Above all, withdrawing the paper from circulation meant a huge loss in advertising and newspaper sales revenue.

So Mr Olsen and I drove to the Office of the President and say 'sorry Sir for what has happened', something I had never done in my own country. Not only that: Going to apologise not to the president of my country at State House in Lusaka, but to the president of Botswana? It was a frightening and very unpredictable situation for me, to say the least.

What is the President going to tell me? Hand me over to the Chief Immigration officer for instant deportation? What would happen to my wife and children who were still in school? These were some of the questions racing in my mind as Mr Olsen and I waited to be ushered into the President's air-conditioned and well-furnished office.

Finally, a presidential aide - I think it was Andrew Sisinyi, author and journalist, who was the Press secretary to the President, opened the door so that we could go in as the President was expecting us.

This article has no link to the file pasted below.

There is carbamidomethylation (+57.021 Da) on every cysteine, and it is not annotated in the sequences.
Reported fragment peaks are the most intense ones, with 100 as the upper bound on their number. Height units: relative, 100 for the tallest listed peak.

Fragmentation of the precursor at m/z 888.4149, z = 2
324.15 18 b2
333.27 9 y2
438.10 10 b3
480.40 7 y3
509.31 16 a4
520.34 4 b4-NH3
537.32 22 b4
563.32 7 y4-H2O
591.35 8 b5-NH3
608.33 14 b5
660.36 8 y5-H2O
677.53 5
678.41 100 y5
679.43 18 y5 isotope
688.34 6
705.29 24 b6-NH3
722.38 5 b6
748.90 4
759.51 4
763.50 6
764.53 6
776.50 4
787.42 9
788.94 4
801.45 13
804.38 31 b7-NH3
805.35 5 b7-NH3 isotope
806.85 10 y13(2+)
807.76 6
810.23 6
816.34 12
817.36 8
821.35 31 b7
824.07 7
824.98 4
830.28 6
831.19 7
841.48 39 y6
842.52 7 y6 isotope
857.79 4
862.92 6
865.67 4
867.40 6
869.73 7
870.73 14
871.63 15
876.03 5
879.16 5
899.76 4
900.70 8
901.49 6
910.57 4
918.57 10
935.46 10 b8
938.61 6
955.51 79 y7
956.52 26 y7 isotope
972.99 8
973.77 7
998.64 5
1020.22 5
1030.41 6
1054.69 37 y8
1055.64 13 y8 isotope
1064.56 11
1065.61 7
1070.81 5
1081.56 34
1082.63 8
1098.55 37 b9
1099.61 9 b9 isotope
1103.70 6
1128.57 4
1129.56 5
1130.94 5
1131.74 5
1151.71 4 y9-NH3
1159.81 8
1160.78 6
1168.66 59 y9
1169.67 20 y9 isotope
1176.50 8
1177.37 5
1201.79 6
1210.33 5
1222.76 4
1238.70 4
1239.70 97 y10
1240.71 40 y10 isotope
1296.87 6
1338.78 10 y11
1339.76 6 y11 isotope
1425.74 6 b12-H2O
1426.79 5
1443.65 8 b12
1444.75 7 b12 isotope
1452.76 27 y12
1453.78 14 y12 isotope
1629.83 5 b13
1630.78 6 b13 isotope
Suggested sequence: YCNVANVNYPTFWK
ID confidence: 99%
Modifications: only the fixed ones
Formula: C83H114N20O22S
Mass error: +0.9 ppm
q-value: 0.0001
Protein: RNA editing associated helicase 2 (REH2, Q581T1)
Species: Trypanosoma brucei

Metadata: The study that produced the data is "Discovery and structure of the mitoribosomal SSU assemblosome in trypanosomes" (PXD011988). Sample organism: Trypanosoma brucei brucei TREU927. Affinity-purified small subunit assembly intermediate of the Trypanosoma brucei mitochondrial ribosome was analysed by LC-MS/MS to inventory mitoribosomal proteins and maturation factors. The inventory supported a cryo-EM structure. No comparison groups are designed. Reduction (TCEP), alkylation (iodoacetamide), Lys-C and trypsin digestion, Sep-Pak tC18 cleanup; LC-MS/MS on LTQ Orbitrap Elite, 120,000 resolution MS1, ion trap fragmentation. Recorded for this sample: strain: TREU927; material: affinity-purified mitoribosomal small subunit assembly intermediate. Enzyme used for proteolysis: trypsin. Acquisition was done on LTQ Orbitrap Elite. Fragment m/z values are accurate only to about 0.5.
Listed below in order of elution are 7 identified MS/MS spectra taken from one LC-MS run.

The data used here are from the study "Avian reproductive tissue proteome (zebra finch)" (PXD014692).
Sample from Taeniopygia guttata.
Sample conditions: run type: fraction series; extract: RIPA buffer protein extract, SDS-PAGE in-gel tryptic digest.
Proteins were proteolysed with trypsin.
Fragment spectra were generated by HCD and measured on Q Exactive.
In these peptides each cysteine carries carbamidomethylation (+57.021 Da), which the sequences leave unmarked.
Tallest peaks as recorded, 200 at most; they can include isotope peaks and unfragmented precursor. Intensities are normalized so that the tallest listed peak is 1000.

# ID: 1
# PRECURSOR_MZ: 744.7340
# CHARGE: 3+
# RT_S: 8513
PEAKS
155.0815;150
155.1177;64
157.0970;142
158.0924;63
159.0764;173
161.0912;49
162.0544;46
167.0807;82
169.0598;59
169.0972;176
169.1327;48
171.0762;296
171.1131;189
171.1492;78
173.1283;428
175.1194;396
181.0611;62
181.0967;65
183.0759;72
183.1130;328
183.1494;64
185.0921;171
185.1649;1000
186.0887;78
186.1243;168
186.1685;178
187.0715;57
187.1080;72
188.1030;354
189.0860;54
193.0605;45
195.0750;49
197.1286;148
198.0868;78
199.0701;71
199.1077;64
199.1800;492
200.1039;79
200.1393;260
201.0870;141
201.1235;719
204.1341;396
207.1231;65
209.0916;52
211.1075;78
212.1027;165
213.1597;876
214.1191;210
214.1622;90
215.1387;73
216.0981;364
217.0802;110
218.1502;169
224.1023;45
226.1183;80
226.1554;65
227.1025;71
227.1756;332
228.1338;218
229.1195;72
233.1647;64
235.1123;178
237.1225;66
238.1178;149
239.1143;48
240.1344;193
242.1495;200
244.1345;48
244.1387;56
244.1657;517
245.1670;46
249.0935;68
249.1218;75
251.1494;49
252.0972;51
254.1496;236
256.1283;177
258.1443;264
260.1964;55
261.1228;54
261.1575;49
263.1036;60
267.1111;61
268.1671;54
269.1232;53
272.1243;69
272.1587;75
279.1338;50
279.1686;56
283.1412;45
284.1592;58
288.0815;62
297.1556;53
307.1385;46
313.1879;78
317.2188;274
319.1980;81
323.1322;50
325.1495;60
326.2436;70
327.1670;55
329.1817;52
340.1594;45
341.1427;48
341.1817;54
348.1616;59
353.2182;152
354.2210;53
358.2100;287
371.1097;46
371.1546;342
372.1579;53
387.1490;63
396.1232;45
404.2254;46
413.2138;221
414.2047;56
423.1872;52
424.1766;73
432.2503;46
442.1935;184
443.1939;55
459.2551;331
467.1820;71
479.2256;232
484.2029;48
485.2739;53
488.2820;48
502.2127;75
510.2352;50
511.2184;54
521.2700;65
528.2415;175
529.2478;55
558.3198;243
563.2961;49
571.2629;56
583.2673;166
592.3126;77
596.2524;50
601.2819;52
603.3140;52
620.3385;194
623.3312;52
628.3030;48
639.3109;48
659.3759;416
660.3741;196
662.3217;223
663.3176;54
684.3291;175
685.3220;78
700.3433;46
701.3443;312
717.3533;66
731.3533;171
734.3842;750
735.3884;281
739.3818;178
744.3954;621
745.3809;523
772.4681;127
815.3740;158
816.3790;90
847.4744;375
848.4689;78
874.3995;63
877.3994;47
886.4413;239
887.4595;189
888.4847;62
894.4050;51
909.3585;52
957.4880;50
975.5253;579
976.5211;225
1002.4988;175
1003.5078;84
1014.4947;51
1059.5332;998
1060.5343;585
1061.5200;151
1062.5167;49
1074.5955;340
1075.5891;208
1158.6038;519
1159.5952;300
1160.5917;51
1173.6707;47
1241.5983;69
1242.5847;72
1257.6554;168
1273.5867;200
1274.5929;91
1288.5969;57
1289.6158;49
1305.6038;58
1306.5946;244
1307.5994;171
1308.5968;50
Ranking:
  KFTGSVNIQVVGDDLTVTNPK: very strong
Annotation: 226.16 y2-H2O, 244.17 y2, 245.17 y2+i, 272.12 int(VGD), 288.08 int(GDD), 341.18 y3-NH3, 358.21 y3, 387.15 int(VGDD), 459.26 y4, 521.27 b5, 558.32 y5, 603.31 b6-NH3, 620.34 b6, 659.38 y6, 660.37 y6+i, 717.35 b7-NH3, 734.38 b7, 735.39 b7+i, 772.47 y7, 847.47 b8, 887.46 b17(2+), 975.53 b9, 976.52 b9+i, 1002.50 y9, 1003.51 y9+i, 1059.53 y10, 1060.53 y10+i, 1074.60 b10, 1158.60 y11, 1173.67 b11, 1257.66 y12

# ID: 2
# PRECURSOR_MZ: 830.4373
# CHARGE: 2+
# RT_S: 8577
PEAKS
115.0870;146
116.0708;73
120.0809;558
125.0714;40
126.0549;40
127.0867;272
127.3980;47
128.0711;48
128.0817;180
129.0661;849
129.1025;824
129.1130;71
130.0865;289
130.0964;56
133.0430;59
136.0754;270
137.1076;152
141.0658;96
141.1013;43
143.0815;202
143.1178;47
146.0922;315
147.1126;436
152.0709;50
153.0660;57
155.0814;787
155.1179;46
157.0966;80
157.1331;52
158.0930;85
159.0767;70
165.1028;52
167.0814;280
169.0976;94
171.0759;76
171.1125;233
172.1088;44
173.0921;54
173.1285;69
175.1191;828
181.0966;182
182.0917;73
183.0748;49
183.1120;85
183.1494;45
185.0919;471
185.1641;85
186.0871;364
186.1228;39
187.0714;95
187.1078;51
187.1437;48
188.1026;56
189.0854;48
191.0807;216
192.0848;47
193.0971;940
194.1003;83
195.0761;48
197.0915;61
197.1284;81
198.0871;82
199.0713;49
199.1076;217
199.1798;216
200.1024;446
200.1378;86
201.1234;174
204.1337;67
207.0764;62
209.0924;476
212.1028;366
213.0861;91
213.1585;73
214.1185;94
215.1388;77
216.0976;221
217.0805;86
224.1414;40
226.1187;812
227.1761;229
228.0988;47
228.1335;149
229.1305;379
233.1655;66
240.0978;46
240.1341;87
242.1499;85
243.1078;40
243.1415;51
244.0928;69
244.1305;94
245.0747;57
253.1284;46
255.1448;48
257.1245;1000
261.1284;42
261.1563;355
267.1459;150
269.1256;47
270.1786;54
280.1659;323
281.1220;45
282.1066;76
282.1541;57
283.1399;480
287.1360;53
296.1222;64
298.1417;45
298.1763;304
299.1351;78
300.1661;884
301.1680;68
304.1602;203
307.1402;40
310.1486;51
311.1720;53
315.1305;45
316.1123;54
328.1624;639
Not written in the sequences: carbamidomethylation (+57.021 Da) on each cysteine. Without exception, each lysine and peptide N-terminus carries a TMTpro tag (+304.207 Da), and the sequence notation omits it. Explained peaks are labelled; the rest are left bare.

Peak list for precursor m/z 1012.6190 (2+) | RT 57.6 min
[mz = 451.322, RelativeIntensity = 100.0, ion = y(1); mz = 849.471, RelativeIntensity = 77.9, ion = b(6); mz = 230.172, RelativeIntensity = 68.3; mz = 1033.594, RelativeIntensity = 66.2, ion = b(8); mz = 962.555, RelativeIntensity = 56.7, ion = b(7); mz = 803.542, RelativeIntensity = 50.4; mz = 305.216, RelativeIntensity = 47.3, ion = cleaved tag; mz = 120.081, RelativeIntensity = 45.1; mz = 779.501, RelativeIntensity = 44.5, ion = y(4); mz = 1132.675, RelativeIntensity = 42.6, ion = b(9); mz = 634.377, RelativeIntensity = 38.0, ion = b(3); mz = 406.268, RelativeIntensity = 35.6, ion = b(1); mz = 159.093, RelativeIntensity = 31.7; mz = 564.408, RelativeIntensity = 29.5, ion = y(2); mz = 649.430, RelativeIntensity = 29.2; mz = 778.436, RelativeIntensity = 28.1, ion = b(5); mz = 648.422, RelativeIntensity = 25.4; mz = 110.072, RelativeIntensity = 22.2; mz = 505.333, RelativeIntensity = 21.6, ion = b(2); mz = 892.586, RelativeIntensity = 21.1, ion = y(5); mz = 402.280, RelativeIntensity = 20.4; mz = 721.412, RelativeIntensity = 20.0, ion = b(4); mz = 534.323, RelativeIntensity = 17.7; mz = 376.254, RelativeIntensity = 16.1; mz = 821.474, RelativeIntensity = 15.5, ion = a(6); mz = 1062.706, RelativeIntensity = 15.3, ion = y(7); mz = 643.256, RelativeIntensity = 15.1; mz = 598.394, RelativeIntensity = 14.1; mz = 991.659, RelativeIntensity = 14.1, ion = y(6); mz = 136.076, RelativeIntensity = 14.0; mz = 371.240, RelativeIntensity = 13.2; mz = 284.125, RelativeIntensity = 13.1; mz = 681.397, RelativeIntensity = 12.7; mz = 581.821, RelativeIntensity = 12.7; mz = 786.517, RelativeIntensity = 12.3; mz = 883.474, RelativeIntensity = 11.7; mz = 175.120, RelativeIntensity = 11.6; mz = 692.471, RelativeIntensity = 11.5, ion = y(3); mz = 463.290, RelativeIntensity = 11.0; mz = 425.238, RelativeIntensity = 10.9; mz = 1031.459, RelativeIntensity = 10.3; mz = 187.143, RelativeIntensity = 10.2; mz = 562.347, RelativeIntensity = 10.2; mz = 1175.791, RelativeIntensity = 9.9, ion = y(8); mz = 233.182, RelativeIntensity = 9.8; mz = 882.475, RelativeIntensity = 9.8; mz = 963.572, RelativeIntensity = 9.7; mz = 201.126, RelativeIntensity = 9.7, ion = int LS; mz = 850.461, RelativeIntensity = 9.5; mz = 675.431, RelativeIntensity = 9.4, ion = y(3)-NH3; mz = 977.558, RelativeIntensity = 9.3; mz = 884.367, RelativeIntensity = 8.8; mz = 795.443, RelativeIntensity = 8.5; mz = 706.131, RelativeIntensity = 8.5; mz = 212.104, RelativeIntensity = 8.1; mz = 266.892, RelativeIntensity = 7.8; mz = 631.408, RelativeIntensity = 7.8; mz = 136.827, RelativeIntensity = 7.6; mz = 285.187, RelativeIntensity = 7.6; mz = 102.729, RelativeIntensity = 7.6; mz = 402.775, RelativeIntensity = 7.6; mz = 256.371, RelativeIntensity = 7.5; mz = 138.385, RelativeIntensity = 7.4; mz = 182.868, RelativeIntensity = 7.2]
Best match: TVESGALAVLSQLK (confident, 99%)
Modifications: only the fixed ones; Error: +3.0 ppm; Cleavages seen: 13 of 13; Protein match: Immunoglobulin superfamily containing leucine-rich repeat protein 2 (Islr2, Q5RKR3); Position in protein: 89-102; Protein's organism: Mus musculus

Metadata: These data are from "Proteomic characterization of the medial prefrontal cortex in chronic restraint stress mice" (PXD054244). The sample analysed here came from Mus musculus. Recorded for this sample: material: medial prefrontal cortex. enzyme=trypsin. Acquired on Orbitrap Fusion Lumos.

"This is it," I muttered to myself and said a little silent prayer as the President of Botswana asked us to sit down. My friend it can be intimidating; it is not the same thing as sitting before a president of a football club or Rotary club. You are facing a man with the prerogative of mercy... ..

Mr Olsen, who had worked for the Botswana government before, introduced me to the President.

After Mr Olsen had explained the nature of our business and much to relief, President Masire turned out to be such a saint.

Simply magnanimous! Unknown to me at the time was the fact that Sir Ketumile Masire started his career as a journalist, writing and editing a local publication called Naledi (Setswana word for Star) before he entered active politics as secretary of the ruling Botswana Democratic Party in the 60s.

And having gone to school in South Africa he was familiar with the thinking and bigotry of a typical Afrikaner at the time.